By god, it was hard work getting out of bed this morning.
Whether this was down to a very enjoyable evening drinking with a long-lost friend, missing sleep on Saturday night, or the sleeping pill I took to locate a doze on the harder-than-the-tiles mattress, I can't be sure. Perhaps it was simply the thought of going to work.
Well, I say work. Today was actually spent at the Australian Embassy, meeting people who occasionally seemed less sure what I was doing there than I was. My co-intern and I bounced from department head to department head, regularly feeling envious of the life of a diplomat. At least, envious of the occasional 3 year stints they pull overseas. Not at all of the countless years they spend in Canberra. Canberra. I have more than once considered a career in the diplomatic service (no, don't laugh), but that word has always been enough to quash such a career in the idle-fancy stage.
The Australian Embassy is an impressive building, floating on a murky pond on the South Sathorn Road. Clad in golden tiles and draped in green ivy, it seems a monument to every sporting team our nation has ever fielded. (Actually, gold is the Thai king's colour of choice and the ivy just sort of grew there, so this is coincidence rather than Ocker patriotism.)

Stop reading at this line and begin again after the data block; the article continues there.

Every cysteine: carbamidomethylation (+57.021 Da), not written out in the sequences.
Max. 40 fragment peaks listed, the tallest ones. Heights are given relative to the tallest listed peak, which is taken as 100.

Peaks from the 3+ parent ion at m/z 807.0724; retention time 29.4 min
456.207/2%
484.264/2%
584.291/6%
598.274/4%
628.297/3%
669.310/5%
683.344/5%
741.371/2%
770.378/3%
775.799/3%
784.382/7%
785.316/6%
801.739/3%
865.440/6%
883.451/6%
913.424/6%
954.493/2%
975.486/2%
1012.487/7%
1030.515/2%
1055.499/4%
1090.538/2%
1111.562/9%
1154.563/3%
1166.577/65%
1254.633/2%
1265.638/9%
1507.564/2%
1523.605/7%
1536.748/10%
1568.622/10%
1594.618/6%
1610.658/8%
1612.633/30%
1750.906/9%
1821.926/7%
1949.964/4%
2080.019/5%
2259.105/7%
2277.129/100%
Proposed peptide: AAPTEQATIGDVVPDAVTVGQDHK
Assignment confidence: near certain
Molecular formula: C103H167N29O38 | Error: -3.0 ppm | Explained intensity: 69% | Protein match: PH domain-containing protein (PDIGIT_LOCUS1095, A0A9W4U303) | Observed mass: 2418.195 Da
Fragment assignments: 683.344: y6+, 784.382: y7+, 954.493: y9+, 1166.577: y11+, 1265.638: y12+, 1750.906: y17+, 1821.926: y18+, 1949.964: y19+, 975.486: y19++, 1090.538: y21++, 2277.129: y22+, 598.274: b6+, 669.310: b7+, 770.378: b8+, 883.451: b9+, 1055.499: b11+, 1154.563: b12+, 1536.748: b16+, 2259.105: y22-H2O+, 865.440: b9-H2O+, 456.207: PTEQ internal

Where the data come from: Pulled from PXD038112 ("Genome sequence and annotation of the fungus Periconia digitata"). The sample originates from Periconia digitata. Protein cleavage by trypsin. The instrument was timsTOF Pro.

Most of the staff are Thai nationals, which is understandable, given they come at a bargain rate. Most can expect to earn a tenth of that earned by any staff covered by Australian pay conditions. Nonetheless, they seemed very friendly and helpful to us interns as we spent a relaxing day reading newspapers.
A lot to get my head around for my forthcoming gig at a local paper, considering how fractious Thai politics is, but more perplexing is the use of red to highlight certain words in headlines. It seems as if the reader can't be expected to bother reading a whole headline.
The Sky Train is proving invaluable, with a trip across the city proving reasonably quick and painless during rush hour. Although the crowds at Siam, as I changed lines, did suggest there would be less of the rush and more of the hour. Still, a few minutes later I was packed in for delivery to Sala Daeng.
On the way home, I stopped by Pinky Tailor, with a view to buying a blazer. Unlike the other farang (foreigner) traps, his shop is hidden away at the back of a retail complex, and I was pleased by such a lack of attention-seeking. The assistant was also very relaxed and remarkably forthcoming, indicating self-proclaimed woollen fabrics with hidden polyester. He didn't even try to nail my boots down as I made for the floor. Promising, I thought. If all works out, this year I will mainly be wearing tweed.
A tweed snuggie, obviously. For working from home. (Doing what most people call freelancing, but I like to call "pyjama work".)